I hold a Master’s degree in philosophy (École des Hautes Études en Sciences Sociales (EHESS) and École Normale Supérieure (ENS)) as well as a Master’s degree in anthropology (EHESS). I am currently a doctoral student at Institut Jean Nicod; I am also a visiting student researcher at the Department of Anthropology of Stanford University. My doctoral supervisor is Jérôme Dokic and my work at Stanford is being supervised by Tanya Luhrmann.
Cognitive science, Cultural psychology, Cognitive science of religion
Philosophy of mind, Philosophy of perception, Experimental philosophy, Epistemology
Fields, tools and methods
My research work combines (1) conceptual analysis (analytic philosophy), (2) theorization based on existing empirical findings (mainly: anthropological, psychological, neuroscientific and biological findings), (3) collection of experimental/psychological data, and, (4) collection of ethnographic data.
My ethnographic fieldwork is located in Shipibo communities of the Middle Ucayali, in the Peruvian Amazon. As yet, I have conducted 4 experiments in that region (two with adults and two with children).
Research project (I): Hallucination, culture and the Bayesian brain.
My current PhD research project consists in exploring the interplay between neurobiology and culture in hallucinogenic experiences. I am especially focusing on experiences induced by serotoninergic hallucinogens, on the one hand, and by anticholinergic hallucinogens, on the other. Looking at cultural uses of these substances, I investigate how rituals and high-level cognitive processes can variably modulate low-level neuropharmacological processes. The anthropological data on which this investigation is based are from all over the world but a strong emphasis is put on Amazonian shamanism and vegetalismo.
The model I am developing is largely influenced by the Bayesian, the predictive coding and the free energy frameworks advocated by neuroscientists such as Karl Friston, Chris Frith and Philip Corlett. Part of my PhD research consists in examining the theoretical consequences of this general Bayesian model of altered consciousness, especially in the fields of philosophy of mind and philosophy of perception. I also explore the implications of this model for the cognitive science of religion and for theories of religious experience.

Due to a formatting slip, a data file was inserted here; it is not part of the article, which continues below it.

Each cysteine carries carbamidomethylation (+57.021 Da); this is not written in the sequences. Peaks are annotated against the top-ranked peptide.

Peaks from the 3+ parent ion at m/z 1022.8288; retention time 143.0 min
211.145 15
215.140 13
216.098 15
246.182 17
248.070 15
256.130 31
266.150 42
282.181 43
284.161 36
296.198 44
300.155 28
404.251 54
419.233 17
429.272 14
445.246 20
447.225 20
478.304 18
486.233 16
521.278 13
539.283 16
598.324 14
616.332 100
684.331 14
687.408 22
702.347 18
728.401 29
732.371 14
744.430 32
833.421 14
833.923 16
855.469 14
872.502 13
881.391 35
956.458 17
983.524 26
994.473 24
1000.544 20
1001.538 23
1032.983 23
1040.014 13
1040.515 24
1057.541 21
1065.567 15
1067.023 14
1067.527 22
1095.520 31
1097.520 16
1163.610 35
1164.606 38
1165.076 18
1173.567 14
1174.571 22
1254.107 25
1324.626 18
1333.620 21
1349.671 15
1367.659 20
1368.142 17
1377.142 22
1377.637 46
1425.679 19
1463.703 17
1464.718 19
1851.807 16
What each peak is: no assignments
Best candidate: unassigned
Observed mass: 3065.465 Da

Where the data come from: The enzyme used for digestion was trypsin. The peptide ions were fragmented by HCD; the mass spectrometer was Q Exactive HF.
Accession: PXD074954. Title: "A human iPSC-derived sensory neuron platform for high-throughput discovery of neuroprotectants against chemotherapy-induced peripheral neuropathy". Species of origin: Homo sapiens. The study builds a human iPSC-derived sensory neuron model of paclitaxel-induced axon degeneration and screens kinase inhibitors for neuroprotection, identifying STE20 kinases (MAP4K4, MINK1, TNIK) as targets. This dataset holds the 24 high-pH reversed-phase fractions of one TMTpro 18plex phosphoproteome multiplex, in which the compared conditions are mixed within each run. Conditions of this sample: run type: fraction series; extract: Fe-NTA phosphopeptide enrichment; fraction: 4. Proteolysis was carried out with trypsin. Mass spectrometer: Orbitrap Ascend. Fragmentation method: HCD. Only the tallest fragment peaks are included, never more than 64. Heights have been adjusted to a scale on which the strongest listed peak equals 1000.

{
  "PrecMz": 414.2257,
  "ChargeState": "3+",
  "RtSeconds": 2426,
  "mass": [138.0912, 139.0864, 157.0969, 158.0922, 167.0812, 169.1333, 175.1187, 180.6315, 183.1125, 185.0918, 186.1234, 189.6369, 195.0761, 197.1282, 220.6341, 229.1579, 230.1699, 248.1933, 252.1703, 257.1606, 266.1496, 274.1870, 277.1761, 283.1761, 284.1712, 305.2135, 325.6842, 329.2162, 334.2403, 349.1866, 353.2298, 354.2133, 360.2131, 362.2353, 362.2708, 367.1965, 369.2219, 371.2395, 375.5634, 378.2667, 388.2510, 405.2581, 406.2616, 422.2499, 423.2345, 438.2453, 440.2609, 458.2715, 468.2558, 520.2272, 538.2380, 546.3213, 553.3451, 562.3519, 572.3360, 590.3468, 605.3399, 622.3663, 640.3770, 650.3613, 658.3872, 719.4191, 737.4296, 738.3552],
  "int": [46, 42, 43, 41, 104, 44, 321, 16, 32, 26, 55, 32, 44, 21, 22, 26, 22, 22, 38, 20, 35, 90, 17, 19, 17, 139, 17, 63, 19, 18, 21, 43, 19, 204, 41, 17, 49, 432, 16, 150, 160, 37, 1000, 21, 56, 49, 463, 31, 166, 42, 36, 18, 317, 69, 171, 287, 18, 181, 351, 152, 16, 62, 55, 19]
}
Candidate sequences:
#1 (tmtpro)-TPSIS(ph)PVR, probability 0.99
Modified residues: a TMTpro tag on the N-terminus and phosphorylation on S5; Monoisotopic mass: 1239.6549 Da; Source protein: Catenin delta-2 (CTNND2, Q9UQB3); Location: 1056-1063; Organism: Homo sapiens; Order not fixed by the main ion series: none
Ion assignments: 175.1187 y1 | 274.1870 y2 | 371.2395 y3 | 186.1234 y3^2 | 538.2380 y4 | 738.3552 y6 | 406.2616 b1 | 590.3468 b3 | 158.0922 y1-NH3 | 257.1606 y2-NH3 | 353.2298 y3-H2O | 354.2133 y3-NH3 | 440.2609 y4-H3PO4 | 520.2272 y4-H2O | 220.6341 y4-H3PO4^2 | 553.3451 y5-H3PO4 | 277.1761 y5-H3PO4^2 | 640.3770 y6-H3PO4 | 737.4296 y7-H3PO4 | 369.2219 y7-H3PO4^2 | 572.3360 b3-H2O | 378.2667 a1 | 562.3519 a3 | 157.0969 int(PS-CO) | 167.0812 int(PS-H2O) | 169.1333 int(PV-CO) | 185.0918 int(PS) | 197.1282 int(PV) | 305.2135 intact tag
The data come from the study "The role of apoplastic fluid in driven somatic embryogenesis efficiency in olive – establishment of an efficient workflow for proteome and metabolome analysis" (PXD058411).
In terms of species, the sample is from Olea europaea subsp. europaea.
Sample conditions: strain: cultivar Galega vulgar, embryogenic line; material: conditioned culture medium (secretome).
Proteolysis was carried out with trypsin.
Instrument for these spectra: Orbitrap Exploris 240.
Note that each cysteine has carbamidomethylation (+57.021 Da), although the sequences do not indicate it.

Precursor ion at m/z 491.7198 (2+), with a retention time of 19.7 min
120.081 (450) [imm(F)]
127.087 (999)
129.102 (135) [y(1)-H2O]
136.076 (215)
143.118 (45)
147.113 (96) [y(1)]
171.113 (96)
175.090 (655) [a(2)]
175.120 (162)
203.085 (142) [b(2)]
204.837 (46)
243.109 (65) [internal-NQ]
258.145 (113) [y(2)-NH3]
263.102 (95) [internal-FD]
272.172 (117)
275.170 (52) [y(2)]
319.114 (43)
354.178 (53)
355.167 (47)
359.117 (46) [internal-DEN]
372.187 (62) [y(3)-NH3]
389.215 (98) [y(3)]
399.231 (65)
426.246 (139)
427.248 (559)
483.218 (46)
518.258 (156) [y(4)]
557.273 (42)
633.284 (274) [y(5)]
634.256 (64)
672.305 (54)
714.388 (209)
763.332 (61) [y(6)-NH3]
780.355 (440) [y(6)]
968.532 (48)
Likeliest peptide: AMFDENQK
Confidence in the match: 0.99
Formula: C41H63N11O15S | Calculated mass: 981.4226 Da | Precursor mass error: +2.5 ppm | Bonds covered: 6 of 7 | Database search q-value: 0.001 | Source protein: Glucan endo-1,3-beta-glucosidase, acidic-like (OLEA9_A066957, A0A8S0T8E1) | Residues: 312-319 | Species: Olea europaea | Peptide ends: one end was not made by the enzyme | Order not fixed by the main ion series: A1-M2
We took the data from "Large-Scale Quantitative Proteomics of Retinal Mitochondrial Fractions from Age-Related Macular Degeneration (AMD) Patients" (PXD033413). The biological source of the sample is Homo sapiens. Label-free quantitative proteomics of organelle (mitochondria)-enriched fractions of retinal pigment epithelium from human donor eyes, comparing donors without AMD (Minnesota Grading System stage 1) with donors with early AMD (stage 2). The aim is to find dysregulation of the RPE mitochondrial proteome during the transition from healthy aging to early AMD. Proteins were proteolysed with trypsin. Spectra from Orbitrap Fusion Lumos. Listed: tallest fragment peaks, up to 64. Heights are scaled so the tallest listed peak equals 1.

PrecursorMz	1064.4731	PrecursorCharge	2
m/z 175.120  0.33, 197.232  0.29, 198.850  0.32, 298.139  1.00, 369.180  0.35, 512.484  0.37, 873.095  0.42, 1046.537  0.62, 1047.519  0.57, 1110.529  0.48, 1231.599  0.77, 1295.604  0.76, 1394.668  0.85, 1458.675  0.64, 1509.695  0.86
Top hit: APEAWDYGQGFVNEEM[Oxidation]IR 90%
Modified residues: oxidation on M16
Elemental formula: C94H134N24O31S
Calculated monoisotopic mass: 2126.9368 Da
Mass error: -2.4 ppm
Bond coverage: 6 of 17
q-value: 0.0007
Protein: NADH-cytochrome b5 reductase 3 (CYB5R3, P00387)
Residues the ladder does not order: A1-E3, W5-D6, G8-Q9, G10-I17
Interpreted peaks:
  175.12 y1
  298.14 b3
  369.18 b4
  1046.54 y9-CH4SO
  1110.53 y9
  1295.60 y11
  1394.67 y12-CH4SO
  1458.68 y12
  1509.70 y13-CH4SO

Research project (II): Animism, essentialism and Bayesian cognition.
In the recent years, animism has become a heated topic among anthropologists. Remarkably, most of the contemporary anthropological theories of animism share the key assumption that animism can be boiled down to some kind of hyper-mentalization (to some kind hyper- or over-attribution of mental states to entities of the world). In order to illustrate this claim, anthropologists have been mainly drawing on ethnographic data from the Amazon, the circumpolar region, Northern Siberia and Melanesia.
In my own work on animism, I am making four important claims:
(1) Influential models of animism, such as those championed by Descola and Viveiros de Castro, are based on various conceptual fallacies and they fail to be supported by ethnographic evidence.
(2) Cultures in which paradigmatic cases of animism can be encountered are not specifically characterized by hyper-mentalization. The phenomenon of hyper-mentalization goes far beyond cultures that anthropologists usually recognized as animistic.
(3) Cultures usually recognized as animistic can be specifically characterized as exhibiting some kind of weak essentialism (in Gelman’s sense of the word).
(4) This weak essentialism has remarkable consequences in the way people categorize the world and make property inductions. Indeed, in these cultures, abstract knowledge governing categorization and property induction is arguably structured in a relational and dynamical fashion rather than in a static tree-taxonomical one. Bayesian models of cognition (and notably hierarchical Bayesian models) provide the most powerful and fruitful tools to investigate these issues (Josh Tenenbaum, Tom Griffiths, Charles Kemp, etc.).